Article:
About BJ Angus
John and Bonnie Slocombe, lifelong Kansans, have raised Angus cattle their entire lives.
John’s family owned a grain and livestock ranch outside of Burns, Kansas and Bonnie’s family owns a grain and livestock ranch outside of Ransom, Kansas. Both families raised Angus and commercial cattle that were fed in backgrounding and finishing feedyards where performance data was collected and used to improve their beef enterprises. Their families were both known for producing quality Angus and commercial cattle that performed in the pasture, feedlot, and on the rail.
John and Bonnie pursued academic careers at Kansas State University (KSU) and Iowa State University. In 1993, they applied experiences and knowledge gained in formative years with the expertise of a few seasoned Angus breeders to begin their Angus seedstock operation. Six foundation females were purchased in 1993 with the long-term goal of developing a premier seedstock operation in northeast Kansas. Today, BJ Angus Genetics calves more than 200 cows annually in native Flint Hills pastures, all of which are produced from artificial insemination and embryo transfer.
In addition to raising Angus cattle, John and Bonnie work in off-the-ranch careers. John is a Professor of Engineering at KSU where he teaches and conducts Extension programming in the Department of Biological & Agricultural Engineering and Bonnie is the Director of the Laboratory at Via Christi Hospital in Manhattan, Kansas. John and Bonnie’s son, Eric and his wife Melanie and their sons Dylan and Taylor live in Overland Park, KS where Eric is the Director of Engineering for Shuttlewagon, Inc. and Melanie is an Occupational Therapist. Their daughter Jennifer lives and works in Manhattan, KS.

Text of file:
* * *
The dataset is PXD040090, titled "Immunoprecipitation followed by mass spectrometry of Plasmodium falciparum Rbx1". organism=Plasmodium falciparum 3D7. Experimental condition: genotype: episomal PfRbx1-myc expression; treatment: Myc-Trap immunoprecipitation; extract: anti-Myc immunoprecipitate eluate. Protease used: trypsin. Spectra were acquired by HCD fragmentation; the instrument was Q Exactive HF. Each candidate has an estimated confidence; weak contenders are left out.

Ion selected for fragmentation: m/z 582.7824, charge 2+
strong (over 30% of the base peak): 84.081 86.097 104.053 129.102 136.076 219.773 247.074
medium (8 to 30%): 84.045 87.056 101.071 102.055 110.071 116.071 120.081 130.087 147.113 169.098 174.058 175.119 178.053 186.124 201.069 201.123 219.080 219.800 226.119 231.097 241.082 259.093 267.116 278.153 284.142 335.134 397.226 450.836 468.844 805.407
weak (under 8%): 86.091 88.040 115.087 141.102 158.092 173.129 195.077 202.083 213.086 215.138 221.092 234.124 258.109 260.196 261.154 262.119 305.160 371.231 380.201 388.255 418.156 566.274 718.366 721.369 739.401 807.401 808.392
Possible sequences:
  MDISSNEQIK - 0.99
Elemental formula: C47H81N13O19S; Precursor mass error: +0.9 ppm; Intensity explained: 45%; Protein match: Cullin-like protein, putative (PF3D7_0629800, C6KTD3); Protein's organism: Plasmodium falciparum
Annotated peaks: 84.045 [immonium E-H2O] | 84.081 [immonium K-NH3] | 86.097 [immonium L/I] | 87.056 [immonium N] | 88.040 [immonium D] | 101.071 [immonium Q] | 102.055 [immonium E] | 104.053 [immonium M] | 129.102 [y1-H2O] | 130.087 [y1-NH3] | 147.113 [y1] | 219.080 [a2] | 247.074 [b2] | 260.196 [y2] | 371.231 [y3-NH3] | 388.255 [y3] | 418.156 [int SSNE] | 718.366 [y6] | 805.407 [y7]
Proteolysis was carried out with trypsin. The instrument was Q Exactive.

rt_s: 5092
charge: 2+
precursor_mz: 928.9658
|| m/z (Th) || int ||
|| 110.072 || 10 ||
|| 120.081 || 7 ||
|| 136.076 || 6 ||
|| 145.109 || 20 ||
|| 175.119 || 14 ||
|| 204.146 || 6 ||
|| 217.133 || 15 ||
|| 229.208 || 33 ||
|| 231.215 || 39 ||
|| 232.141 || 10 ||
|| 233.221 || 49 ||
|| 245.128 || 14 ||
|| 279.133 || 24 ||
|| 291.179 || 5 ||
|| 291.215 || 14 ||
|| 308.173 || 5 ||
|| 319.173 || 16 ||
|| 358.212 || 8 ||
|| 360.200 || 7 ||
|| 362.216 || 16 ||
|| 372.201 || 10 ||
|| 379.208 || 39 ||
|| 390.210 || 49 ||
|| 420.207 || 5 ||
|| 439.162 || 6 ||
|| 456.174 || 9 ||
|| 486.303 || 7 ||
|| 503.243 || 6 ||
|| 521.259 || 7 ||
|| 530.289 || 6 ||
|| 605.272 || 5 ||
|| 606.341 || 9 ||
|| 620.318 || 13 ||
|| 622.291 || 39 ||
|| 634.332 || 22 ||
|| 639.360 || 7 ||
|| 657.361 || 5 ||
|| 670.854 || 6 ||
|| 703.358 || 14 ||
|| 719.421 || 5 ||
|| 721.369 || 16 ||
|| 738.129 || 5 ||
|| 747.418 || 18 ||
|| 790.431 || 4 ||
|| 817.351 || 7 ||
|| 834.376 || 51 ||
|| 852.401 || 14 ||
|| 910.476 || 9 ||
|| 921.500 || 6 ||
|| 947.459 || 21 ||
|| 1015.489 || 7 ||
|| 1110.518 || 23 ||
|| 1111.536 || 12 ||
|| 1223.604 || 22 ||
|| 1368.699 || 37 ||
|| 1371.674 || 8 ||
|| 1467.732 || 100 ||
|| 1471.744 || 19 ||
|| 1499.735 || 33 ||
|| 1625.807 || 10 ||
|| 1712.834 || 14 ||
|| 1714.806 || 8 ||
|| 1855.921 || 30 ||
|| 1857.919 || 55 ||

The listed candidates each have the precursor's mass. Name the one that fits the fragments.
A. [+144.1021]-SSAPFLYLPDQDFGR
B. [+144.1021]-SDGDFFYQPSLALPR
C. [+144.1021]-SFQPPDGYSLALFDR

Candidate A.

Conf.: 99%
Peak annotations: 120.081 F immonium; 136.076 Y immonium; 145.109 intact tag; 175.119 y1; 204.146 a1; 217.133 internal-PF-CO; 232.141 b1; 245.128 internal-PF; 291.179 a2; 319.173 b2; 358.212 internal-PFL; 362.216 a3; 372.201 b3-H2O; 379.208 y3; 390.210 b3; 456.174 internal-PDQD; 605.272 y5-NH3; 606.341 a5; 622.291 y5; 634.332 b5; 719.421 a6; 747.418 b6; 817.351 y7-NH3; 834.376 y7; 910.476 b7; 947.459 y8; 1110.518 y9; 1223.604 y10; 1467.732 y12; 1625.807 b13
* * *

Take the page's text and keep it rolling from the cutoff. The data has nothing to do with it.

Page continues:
In 2008 John & Bonnie received the USDA Grassland Conservation Award. According to Alex Miller, USDA Rangeland Management Specialist, the award is presented to beef producers who strive to protect the regions tall grass resources. In cooperation with the USDA-Natural Resources Conservation Service, the Slocombe’s developed a conservation plan for their registered Angus cattle operation that consisted of cross-fencing pastures, constructing ponds, installing frost-free waterers, and implementing a rotational grazing system. These improvements will assist in preserving the tall grass prairie and provide reliable clean water sources year-round.
Skyscraper of Burns, Kansas